Toxic alcoholic beverages found in kiosks

Retailers must have licenses from the Health Ministry to sell alcoholic beverages.

Bottle of alcohol (photo credit: ING IMAGE/ASAP)
Bottle of alcohol
(photo credit: ING IMAGE/ASAP)
Alcoholic beverages sold in some kiosks around the country have been found by the Ministry of Economy and Industry’s standardization commissioner to have seriously high levels of methanol content.
These beverages are toxic and serious endanger the health of those drinking them, the ministry said on Monday. Their sale is illegal and can even result in death.
“We will continue to monitor the alcohol market to locate and stop the production and sale of dangerous beverages,” said Jacob Wachtel, the commissioner for standardization. “We will not hesitate to take serious action against manufacturers and distributors that violate the law and endanger public health.”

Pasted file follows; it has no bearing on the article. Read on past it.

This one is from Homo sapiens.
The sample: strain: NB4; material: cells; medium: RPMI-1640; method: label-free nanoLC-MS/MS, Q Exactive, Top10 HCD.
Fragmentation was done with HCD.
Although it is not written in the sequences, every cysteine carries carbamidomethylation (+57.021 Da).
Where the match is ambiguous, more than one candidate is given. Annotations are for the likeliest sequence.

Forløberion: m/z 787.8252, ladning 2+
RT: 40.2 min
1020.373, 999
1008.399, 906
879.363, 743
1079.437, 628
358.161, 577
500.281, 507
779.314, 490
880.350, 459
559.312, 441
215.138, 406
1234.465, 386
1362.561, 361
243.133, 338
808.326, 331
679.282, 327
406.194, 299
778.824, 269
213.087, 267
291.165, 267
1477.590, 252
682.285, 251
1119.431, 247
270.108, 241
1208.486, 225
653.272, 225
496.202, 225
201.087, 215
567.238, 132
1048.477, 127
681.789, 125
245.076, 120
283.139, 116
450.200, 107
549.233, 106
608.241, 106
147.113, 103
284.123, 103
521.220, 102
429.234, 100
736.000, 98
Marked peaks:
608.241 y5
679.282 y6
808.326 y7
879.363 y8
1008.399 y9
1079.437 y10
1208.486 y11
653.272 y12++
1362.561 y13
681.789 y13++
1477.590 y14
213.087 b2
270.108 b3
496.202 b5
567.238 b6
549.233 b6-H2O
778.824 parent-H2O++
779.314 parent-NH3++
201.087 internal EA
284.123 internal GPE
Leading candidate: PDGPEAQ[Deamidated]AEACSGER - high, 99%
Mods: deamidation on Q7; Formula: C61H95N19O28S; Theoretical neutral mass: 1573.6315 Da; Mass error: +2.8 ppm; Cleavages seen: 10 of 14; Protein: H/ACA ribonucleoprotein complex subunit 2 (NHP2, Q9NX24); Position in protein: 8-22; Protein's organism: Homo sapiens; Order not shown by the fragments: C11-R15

Wholesalers and retails are requested to avoid purchasing overly inexpensive products from unidentified sources. Manufacturers of alcoholic drinks must have a valid manufacturer's license from the Health Ministry.
The Economics Ministry added that suspicious alcoholic drinks can be identified by having no stickers labels on the front and back of the package. The label on the front of the package must be marked with the name of the drink in Hebrew, the contents in volume units (ml or liter) and the alcohol percentage, as well as the expiry date, the caloric value and other information.